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Inside the militants’ kingdom

Posted by By PATRICK ASONYE ( on 2008/07/21 | Views: 1952 |

Inside the militants’ kingdom

As with the proverbial bird that dances in the middle of the road, with the supplier of the melodious beats sequestered somewhere in the bush, Sunday Sun can authoritatively reveal that the Niger Delta militants may in fact have good reasons to challenge the military to a combat in the creeks.

As with the proverbial bird that dances in the middle of the road, with the supplier of the melodious beats sequestered somewhere in the bush, Sunday Sun can authoritatively reveal that the Niger Delta militants may in fact have good reasons to challenge the military to a combat in the creeks.

These days, so audacious is their threat to life and property in the Niger Delta that observers sometimes sympathise with them ostensibly for embarking on suicide mission such as the boast to stand up to the might of the military.

Indeed, if the militants were seen to be grandstanding all along, what Sunday Sun discovered last week as constituting their combat capabilities would make even the British government think twice before sending its troops to assist Nigeria contain the militancy in the oil region.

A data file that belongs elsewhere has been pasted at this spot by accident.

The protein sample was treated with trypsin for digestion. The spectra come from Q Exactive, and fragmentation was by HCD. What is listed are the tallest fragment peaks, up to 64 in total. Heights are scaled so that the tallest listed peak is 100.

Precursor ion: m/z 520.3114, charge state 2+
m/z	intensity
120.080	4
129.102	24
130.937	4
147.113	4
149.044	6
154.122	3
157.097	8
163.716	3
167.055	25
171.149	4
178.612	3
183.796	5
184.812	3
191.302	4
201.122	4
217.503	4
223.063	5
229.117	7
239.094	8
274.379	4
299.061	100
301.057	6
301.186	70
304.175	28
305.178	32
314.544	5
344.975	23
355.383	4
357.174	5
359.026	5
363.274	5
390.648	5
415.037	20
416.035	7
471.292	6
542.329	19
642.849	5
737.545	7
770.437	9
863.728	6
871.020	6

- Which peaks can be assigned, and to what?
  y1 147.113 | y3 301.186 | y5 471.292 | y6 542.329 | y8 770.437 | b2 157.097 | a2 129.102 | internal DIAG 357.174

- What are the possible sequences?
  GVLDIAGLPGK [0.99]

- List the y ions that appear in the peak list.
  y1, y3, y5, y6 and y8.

Without exaggeration, in the camps of some of the militants can be found weapons that are far from available in the armouries of some African countries.
Yet the Niger Delta militants do not have in short supply such weapons as the notorious AK 47 rifles, assorted machine guns, dynamites and rocket launchers.
Uninhibited by the marshy terrain, which they are masterfully adapted to, Niger Delta militants are an intriguing lot.
Operating as major and minor groups, their areas of influence cover Bayelsa and Delta States. More importantly, each group has a “formidable” armoury hence they readily beat their chest in readiness for confrontation.

The gangs
There may be more, but the known militant gangs that have so far raised the stakes in the Niger Delta struggle include Movement for the Survival of the Ogoni People (MOSOP), Ijaw National Congress (INC), Movement for the Survival of Ijaw Ethnic Nationality (MOSSIEND), Movement for Reparations to Ogbia (MORETO) and Ijaw Youth Council (IYC).
Others are the Niger Delta Peoples Volunteer Force (NDPVF), Federated Niger Delta Izon Community (FNDIC) and recently, the vociferous Movement for the Emancipation of the Niger Delta (MEND).
Arguably, the MEND is the largest and most organized. It is also the major torn in the flesh of both the government and the oil companies operating in the region.

In Bayelsa State for instance, there are about five major militant camps, each parading between 150 and 200 fighters with an identified leader. Olugbobiri, one of the camps, is led by Joshua Mckiver .